Crohn's Disease

Crohn's Disease services offered in Trnity, FL

Crohn's Disease services offered in Trnity, FL

Crohn’s disease damages the digestive tract, which can have a devastating effect on your health unless you manage it well. At Bay Area Gastroenterology Associates, LLC, leading board-certified gastroenterology specialists provide comprehensive Crohn’s disease care in their Trinity, Florida, office. They help you understand your symptoms, how to manage them, and how you can have an excellent quality of life while living with Crohn’s disease. Book your appointment with the online feature now or call the office.

Crohn's Disease Q&A

What is Crohn’s disease?

Crohn’s disease is an inflammatory bowel disease (IBD). With Crohn’s disease, an unusual immune system reaction leads to inflammation deep inside the gastrointestinal (GI) tract tissues.

This inflammation usually develops in the walls of the small and large intestines. But it can also occur anywhere along the digestive pathway, from the back of the mouth to the anus.

Chronic inflammation causes the affected tissues to thicken and swell, and ulcers can develop.

Crohn’s disease can inhibit your ability to absorb nutrients. For instance, some people with Crohn’s disease develop iron deficiency anemia because they can’t take in enough iron.


What are the signs of Crohn’s disease?

Crohn’s disease symptoms can include:

  • Abdominal pain
  • Poor appetite and weight loss
  • Chronic diarrhea, often watery or bloody
  • Rectal bleeding
  • Joint pain
  • Eye inflammation
  • Skin inflammation
  • Mouth sores
  • Swollen gums
  • Constipation (less common than diarrhea)

Symptoms happen in flare-ups: periods of intense symptoms followed by relatively symptom-free periods.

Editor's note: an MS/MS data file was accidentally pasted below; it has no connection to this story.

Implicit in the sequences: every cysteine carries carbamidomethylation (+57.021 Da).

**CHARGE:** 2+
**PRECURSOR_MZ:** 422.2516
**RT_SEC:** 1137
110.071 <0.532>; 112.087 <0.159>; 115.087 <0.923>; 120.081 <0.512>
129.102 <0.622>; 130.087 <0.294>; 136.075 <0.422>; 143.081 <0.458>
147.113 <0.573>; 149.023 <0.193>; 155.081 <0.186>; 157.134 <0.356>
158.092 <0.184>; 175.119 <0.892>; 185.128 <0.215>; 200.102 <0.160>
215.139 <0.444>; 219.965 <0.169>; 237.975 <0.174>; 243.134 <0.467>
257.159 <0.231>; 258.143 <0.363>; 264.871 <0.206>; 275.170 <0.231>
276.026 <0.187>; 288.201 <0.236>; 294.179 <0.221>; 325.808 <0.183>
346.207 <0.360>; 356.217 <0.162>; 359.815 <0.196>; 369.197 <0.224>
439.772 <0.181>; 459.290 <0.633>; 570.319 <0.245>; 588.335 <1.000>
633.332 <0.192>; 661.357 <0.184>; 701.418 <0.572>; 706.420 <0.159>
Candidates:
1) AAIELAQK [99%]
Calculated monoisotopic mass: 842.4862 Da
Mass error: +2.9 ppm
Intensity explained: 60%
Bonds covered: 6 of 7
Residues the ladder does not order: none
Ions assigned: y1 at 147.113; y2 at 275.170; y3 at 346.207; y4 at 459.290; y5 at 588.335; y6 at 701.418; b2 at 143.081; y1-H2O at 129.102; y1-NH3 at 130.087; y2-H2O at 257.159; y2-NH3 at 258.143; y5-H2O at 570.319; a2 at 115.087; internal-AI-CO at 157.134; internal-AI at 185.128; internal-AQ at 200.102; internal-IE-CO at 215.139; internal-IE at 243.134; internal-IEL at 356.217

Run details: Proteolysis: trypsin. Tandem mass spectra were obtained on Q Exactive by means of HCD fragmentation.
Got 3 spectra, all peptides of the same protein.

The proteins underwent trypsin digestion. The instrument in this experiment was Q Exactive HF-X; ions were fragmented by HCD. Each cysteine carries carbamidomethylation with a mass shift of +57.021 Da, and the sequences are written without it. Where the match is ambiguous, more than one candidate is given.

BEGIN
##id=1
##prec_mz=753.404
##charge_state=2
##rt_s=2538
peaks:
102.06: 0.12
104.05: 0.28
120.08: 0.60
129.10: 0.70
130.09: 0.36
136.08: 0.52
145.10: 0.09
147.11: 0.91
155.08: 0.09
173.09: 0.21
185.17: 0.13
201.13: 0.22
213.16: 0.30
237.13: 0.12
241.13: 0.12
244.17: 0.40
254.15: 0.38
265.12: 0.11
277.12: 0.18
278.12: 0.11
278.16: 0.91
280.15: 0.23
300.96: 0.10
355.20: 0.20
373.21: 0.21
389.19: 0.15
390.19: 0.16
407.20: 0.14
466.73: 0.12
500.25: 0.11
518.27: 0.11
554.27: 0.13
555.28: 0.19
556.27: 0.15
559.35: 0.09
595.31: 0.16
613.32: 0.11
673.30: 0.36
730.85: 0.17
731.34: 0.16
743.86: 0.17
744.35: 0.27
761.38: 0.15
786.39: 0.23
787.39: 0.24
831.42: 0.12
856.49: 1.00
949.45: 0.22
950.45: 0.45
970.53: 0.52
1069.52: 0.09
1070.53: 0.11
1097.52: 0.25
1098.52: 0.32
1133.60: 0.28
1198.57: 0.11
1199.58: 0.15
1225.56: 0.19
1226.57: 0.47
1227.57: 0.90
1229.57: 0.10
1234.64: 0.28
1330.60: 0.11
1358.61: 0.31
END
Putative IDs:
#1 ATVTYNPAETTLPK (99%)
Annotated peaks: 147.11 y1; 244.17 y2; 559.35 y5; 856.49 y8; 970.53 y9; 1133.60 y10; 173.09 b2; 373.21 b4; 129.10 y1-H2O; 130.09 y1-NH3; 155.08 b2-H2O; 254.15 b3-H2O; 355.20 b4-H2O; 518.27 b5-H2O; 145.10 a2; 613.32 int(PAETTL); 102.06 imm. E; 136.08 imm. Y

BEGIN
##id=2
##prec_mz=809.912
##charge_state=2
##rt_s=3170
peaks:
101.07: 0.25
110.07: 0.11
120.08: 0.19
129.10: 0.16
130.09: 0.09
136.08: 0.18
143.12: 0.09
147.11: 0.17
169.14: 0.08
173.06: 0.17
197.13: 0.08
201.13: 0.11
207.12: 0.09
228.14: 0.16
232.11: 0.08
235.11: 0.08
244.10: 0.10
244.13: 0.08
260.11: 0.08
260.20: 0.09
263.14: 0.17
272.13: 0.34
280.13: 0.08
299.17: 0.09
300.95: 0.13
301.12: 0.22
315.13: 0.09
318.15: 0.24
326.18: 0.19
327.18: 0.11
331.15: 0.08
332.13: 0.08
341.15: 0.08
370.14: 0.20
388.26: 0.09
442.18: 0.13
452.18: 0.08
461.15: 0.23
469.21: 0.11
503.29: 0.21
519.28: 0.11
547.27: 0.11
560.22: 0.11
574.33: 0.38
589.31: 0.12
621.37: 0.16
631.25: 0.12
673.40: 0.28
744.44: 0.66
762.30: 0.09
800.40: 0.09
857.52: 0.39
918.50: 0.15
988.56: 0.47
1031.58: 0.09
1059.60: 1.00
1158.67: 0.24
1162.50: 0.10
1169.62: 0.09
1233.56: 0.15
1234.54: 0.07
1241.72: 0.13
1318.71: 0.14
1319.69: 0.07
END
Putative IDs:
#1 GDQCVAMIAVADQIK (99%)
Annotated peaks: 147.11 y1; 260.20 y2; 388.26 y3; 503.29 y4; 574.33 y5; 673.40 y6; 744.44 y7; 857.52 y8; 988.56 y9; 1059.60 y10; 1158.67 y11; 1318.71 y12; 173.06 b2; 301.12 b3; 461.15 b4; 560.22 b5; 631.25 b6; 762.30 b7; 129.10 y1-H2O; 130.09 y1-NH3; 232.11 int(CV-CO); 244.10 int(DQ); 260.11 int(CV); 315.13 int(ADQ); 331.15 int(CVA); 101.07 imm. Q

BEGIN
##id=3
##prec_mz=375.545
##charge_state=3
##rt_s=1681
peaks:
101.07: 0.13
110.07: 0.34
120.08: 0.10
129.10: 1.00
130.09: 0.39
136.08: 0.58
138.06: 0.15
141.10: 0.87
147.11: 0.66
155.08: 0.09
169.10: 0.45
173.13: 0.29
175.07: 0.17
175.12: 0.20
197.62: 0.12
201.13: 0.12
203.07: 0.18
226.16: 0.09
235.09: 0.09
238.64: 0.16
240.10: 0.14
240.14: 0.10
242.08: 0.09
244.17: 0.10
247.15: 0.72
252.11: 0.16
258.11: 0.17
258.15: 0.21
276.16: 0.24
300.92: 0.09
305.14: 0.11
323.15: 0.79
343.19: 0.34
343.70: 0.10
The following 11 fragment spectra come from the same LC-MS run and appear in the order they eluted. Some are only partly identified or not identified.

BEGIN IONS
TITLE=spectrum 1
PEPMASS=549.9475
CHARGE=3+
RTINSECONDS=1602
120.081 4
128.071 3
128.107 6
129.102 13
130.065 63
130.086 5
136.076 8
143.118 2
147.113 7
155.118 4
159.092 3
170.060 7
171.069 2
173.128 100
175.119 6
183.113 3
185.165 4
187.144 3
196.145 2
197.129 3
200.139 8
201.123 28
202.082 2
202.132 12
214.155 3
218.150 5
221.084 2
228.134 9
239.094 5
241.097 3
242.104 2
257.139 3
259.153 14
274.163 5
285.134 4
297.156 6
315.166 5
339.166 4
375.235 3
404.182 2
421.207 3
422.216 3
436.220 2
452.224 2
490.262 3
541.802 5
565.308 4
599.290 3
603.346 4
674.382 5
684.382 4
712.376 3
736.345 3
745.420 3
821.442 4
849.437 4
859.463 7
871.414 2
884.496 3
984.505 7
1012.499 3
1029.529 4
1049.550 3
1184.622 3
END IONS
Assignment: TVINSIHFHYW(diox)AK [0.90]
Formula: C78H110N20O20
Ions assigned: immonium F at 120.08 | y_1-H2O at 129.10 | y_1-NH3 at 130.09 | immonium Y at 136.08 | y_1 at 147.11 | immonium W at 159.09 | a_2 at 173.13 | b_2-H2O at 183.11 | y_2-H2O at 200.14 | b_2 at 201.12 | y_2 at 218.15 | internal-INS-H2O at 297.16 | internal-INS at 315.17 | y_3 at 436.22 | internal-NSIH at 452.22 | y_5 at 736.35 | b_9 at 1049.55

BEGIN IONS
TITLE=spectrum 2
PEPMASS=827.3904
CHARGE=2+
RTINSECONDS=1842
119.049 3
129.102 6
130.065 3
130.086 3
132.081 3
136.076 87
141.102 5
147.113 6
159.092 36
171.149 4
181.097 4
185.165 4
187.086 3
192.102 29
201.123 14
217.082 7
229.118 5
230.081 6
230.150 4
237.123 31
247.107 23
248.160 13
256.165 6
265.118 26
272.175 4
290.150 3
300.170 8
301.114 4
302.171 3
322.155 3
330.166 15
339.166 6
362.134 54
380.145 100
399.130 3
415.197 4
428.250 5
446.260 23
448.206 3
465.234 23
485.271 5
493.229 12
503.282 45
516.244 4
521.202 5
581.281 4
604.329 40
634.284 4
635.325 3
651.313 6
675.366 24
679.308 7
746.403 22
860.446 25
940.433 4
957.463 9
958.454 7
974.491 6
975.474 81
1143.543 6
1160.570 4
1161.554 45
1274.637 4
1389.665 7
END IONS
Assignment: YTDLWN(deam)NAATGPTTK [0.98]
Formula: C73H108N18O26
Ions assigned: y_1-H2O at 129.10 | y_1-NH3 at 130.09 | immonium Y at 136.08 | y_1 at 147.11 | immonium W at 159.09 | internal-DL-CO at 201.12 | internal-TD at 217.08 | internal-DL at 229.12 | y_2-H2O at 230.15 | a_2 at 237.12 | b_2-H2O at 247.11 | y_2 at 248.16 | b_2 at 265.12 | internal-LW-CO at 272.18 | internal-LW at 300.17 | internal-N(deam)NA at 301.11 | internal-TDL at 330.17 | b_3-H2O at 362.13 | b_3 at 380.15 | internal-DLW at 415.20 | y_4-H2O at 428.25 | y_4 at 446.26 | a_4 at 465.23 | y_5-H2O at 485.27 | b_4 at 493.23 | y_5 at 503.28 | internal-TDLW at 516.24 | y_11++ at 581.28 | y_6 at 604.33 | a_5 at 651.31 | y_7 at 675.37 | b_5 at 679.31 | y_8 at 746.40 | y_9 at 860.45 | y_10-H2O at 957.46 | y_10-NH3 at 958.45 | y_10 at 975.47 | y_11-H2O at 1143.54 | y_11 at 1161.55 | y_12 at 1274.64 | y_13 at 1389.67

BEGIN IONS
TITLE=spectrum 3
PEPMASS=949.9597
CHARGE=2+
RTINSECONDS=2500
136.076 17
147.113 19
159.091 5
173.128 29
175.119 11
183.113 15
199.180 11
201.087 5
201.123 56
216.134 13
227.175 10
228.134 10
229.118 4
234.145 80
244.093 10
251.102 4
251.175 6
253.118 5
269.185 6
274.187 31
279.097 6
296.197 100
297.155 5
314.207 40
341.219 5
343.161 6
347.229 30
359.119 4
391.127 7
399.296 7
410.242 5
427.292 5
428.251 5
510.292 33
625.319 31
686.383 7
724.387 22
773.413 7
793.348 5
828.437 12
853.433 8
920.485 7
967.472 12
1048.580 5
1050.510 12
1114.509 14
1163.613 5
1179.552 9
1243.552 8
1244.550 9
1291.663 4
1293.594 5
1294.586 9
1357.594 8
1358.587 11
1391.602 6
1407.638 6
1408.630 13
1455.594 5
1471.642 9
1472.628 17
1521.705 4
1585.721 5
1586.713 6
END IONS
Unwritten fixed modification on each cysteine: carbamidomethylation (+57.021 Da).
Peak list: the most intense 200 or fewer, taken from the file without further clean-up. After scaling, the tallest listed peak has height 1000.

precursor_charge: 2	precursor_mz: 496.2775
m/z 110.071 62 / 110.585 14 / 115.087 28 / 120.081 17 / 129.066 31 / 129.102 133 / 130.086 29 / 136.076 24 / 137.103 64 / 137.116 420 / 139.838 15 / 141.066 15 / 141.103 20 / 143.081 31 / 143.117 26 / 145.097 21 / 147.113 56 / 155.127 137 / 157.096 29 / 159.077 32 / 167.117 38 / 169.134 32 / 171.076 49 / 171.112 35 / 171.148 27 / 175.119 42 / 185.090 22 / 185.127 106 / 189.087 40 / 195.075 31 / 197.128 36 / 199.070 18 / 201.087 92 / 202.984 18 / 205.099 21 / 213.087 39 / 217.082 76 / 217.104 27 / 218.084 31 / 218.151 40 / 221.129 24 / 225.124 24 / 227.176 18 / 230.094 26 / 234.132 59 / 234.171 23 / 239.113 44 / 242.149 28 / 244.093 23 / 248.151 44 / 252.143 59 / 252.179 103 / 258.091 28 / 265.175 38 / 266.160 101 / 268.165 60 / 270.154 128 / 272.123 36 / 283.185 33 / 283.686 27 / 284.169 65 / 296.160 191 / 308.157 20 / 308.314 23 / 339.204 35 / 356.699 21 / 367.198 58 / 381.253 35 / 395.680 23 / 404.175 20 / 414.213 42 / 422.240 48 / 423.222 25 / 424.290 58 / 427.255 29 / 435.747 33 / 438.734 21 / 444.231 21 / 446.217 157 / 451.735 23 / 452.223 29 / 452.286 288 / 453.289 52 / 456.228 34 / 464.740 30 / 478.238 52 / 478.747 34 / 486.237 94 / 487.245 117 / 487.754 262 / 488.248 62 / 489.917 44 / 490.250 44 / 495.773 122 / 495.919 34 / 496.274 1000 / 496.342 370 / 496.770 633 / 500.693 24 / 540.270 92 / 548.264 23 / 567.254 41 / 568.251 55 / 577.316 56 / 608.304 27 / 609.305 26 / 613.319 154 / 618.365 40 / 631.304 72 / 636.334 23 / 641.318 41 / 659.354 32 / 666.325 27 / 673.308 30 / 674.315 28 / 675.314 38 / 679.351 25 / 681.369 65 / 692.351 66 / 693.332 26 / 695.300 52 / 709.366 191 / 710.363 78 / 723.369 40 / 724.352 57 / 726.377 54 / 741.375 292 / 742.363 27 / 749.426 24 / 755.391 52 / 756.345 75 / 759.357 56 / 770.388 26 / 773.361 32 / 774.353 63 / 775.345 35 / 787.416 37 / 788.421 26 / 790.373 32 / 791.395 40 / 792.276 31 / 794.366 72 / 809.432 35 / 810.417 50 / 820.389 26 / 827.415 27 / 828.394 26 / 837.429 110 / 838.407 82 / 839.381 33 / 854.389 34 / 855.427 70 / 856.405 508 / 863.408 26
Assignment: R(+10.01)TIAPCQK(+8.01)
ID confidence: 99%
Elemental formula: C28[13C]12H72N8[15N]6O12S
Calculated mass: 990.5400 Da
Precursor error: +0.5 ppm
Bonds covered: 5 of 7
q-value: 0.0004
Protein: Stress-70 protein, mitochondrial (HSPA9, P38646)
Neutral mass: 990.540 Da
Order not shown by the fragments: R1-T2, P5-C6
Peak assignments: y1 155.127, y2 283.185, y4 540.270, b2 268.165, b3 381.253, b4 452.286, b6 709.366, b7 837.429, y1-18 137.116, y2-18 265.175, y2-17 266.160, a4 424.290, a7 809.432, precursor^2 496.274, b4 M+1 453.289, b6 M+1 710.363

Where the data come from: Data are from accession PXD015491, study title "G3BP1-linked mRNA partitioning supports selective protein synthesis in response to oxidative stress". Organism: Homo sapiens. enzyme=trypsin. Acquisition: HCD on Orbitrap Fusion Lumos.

How can I tell if I have Crohn’s disease or IBS?

Crohn’s disease and irritable bowel syndrome (IBS) share symptoms, especially abdominal cramping and diarrhea. Celiac disease and other GI diseases also have similar symptoms. 

A comprehensive digestive health assessment is the only way to know what you’re dealing with.

Bay Area Gastroenterology Associates, LLC, reviews your health history and pattern of symptoms. Symptoms like rectal bleeding, unintended weight loss, and anemia are more likely to point to Crohn’s; abdominal cramping could be either IBS or Crohn’s.

You’ll likely need lab tests and an endoscopy (capsule endoscopy, upper endoscopy, colonoscopy, or another type) with tissue testing (biopsy). You could need a computed tomography (CT) scan or other tests.

By ruling other conditions out and checking for digestive tract damage, your provider can determine if you have Crohn’s or IBS.


I was diagnosed with Crohn’s disease. What next?

Every person with Crohn’s disease has unique needs, so your provider works closely with you to manage your condition, reduce the frequency of flare-ups, and optimize your quality of life.

Approaches can include immune suppressants, medication for symptom relief, nutritional supplements, dietary changes, and other measures. Up to three-quarters of people with Crohn’s need surgery at some point, but your provider does everything possible to help you avoid that.


Confused about your symptoms? Call Bay Area Gastroenterology Associates, LLC, now to get help, or click online scheduling.